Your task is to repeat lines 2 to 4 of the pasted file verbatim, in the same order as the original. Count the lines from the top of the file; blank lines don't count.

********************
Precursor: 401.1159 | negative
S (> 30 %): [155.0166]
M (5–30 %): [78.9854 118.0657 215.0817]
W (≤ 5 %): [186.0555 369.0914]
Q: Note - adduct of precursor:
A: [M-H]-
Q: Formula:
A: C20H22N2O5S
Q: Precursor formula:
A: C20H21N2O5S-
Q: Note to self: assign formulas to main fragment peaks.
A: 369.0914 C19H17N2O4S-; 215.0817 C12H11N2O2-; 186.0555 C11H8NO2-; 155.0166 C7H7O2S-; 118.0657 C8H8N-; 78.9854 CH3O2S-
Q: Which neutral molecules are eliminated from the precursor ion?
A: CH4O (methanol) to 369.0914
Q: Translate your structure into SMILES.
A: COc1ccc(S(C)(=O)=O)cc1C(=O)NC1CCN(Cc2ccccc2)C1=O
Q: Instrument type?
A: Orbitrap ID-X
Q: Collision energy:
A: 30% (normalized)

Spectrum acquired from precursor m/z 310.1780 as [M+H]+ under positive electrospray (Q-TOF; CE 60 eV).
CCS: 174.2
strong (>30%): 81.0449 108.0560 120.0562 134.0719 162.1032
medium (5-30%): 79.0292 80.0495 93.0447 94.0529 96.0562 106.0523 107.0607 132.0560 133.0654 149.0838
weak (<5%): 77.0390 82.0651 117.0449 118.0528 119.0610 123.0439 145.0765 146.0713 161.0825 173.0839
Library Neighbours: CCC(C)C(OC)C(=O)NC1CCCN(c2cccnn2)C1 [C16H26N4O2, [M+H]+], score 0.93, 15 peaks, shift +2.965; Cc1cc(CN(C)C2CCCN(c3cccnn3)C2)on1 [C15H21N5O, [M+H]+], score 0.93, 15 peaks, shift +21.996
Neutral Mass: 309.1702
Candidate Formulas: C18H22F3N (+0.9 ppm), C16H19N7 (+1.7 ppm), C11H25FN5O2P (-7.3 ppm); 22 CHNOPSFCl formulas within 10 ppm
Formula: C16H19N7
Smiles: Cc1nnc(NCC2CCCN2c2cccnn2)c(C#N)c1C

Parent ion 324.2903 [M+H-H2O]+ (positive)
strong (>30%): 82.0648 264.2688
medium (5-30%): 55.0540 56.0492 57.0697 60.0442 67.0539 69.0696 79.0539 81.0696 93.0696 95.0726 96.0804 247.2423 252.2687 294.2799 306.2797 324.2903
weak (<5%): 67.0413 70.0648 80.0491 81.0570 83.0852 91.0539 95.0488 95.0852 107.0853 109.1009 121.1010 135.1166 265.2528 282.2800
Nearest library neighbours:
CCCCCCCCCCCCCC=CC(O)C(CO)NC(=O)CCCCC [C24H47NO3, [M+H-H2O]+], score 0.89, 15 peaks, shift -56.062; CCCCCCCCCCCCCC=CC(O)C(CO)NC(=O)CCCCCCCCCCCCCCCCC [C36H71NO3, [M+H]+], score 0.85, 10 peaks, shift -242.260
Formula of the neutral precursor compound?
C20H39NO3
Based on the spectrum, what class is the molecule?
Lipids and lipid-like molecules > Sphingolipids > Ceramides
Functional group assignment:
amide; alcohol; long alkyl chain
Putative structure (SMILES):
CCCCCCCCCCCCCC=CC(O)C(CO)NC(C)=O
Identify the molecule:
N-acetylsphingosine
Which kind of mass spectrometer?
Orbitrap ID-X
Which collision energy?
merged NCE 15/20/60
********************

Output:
S (> 30 %): [155.0166]
M (5–30 %): [78.9854 118.0657 215.0817]
W (≤ 5 %): [186.0555 369.0914]